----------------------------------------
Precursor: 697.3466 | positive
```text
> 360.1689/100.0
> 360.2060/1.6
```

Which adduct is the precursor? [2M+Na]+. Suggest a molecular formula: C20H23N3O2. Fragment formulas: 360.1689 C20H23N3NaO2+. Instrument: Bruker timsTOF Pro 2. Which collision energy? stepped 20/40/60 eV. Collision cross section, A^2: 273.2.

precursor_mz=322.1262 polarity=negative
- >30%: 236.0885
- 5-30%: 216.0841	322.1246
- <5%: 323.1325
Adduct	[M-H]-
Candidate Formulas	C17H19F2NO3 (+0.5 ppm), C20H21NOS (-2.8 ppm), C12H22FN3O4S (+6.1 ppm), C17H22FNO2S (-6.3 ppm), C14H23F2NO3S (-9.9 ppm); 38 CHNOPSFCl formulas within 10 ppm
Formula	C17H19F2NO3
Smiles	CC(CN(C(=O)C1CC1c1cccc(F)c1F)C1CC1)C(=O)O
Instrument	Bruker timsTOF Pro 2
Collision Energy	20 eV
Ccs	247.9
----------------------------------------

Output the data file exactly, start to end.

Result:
Precursor: 697.3466 | positive
```text
> 360.1689/100.0
> 360.2060/1.6
```

Which adduct is the precursor? [2M+Na]+. Suggest a molecular formula: C20H23N3O2. Fragment formulas: 360.1689 C20H23N3NaO2+. Instrument: Bruker timsTOF Pro 2. Which collision energy? stepped 20/40/60 eV. Collision cross section, A^2: 273.2.

precursor_mz=322.1262 polarity=negative
- >30%: 236.0885
- 5-30%: 216.0841	322.1246
- <5%: 323.1325
Adduct	[M-H]-
Candidate Formulas	C17H19F2NO3 (+0.5 ppm), C20H21NOS (-2.8 ppm), C12H22FN3O4S (+6.1 ppm), C17H22FNO2S (-6.3 ppm), C14H23F2NO3S (-9.9 ppm); 38 CHNOPSFCl formulas within 10 ppm
Formula	C17H19F2NO3
Smiles	CC(CN(C(=O)C1CC1c1cccc(F)c1F)C1CC1)C(=O)O
Instrument	Bruker timsTOF Pro 2
Collision Energy	20 eV
Ccs	247.9